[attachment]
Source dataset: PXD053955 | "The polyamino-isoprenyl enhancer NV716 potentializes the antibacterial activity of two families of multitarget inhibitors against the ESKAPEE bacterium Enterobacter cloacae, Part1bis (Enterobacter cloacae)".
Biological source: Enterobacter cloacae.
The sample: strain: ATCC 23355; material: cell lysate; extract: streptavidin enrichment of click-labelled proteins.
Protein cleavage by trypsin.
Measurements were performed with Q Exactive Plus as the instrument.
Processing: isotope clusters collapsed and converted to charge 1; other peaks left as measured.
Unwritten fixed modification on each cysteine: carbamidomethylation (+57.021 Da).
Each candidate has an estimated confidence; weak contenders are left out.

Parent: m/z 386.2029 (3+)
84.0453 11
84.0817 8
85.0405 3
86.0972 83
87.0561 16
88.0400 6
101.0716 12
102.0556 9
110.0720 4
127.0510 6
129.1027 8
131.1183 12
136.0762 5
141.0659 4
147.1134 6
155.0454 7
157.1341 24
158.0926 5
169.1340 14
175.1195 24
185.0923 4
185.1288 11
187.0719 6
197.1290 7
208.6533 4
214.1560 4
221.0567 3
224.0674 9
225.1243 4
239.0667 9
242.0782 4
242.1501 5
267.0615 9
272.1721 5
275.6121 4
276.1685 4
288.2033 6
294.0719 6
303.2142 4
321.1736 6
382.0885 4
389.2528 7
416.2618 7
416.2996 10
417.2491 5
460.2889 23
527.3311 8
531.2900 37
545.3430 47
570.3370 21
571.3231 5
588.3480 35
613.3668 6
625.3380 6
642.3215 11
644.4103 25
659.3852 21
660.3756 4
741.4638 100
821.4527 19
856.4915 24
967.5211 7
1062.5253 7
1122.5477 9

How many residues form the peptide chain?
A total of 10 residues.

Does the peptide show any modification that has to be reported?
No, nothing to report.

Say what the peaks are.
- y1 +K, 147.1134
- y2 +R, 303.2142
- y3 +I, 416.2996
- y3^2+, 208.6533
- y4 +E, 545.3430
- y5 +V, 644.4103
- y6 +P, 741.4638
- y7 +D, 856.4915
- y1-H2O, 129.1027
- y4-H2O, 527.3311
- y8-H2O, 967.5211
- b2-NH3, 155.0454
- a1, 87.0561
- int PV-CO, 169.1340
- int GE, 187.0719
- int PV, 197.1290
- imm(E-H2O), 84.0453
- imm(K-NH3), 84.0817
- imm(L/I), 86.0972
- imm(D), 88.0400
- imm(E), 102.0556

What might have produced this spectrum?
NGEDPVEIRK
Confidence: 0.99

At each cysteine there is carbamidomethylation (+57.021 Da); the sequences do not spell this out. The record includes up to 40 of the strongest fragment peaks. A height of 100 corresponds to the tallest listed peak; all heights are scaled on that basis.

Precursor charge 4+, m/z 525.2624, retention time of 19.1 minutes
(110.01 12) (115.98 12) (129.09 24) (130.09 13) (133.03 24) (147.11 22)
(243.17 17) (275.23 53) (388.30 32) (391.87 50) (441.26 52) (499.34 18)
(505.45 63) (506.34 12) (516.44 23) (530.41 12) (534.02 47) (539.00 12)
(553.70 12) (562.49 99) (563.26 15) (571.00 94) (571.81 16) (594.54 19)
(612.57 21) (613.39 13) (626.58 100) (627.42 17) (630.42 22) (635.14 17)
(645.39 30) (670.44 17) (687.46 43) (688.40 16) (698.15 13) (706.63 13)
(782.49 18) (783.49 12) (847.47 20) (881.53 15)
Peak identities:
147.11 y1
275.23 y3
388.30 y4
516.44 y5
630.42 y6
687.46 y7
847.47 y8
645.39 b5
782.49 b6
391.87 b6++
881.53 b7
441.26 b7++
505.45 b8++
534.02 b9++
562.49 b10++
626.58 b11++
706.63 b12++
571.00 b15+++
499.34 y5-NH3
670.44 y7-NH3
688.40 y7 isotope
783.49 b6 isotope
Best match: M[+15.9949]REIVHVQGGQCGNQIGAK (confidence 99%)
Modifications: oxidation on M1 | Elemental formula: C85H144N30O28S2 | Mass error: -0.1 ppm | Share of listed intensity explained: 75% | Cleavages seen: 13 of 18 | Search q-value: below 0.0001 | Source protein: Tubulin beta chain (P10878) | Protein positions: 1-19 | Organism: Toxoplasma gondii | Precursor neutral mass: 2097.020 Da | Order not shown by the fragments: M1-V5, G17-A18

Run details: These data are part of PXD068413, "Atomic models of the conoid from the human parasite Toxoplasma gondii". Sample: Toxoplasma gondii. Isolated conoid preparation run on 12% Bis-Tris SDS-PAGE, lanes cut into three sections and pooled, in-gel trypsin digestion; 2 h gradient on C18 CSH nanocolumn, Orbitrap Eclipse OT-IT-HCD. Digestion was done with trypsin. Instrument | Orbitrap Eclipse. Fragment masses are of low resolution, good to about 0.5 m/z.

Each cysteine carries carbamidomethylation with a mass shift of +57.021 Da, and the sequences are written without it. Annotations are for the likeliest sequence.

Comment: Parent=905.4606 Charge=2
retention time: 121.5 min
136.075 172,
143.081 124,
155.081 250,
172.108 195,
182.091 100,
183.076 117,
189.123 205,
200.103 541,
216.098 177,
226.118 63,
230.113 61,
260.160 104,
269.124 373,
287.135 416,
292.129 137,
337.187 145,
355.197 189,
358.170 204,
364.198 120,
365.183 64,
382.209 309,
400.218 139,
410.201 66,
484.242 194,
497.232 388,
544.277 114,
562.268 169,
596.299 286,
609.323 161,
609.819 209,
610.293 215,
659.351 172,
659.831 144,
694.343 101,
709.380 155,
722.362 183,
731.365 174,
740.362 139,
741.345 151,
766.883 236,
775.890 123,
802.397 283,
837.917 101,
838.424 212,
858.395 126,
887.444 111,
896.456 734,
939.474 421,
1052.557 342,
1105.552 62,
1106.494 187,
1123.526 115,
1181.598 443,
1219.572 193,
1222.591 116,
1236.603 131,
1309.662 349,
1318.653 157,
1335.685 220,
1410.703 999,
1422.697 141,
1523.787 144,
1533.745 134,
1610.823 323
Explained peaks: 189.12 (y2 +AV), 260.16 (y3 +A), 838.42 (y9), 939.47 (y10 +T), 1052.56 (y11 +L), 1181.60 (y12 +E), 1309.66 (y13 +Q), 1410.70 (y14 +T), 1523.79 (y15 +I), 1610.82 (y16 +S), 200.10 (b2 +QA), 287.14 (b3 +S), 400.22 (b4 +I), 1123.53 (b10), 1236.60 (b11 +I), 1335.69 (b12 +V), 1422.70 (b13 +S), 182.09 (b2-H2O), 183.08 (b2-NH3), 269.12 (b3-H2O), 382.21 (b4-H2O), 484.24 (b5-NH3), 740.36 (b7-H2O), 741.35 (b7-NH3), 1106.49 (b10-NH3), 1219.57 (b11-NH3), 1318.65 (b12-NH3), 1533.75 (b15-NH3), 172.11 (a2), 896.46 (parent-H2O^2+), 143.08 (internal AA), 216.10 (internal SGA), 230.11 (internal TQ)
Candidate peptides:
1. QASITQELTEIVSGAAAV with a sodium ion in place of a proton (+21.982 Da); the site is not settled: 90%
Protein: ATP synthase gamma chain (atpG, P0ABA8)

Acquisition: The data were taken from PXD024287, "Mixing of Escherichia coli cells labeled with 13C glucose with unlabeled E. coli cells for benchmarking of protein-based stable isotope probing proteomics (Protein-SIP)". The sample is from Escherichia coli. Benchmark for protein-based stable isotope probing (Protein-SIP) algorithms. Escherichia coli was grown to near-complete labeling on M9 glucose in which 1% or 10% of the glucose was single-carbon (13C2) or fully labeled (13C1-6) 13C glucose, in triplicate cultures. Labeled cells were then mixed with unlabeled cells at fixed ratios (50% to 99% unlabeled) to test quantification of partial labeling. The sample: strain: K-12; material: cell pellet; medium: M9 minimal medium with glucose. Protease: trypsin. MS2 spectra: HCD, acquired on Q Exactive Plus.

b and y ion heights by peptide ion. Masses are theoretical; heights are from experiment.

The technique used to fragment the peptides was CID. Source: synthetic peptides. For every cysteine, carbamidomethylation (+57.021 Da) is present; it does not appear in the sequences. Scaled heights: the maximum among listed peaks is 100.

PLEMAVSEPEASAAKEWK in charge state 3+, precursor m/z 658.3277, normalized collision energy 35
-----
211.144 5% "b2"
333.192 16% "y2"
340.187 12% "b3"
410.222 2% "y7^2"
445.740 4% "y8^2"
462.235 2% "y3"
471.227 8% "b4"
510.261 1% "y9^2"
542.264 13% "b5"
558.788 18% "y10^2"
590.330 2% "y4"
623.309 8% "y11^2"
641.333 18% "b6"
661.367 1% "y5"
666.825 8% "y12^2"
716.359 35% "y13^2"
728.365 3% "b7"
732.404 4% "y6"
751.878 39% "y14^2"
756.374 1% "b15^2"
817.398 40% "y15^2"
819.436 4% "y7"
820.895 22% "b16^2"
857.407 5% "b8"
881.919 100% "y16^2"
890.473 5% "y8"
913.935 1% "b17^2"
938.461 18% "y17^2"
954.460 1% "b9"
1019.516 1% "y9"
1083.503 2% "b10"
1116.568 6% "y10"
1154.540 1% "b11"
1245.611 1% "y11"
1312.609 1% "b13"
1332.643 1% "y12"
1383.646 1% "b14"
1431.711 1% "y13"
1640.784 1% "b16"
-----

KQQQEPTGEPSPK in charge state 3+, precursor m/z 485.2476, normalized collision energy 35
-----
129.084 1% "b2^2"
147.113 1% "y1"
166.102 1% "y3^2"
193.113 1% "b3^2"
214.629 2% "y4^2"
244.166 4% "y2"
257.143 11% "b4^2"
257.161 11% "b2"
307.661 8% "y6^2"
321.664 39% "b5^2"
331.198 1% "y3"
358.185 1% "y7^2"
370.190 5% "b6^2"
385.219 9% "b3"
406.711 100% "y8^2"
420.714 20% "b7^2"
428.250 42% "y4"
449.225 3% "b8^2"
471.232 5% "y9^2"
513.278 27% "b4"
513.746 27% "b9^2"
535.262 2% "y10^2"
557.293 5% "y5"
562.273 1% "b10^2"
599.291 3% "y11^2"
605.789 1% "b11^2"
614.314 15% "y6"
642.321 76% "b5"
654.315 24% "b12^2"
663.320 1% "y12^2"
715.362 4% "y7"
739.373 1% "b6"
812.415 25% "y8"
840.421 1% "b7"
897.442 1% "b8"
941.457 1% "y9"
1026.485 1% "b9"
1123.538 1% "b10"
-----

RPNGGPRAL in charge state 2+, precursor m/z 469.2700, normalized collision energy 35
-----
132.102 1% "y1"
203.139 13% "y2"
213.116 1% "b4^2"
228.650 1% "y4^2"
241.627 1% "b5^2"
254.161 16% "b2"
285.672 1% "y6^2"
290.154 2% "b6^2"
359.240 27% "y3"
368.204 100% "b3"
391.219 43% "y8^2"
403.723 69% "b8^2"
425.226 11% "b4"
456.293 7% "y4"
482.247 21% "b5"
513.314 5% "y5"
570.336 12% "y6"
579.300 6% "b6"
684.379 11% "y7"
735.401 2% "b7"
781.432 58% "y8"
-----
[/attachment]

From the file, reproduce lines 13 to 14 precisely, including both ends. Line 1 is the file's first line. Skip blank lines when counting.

86.0972 83
87.0561 16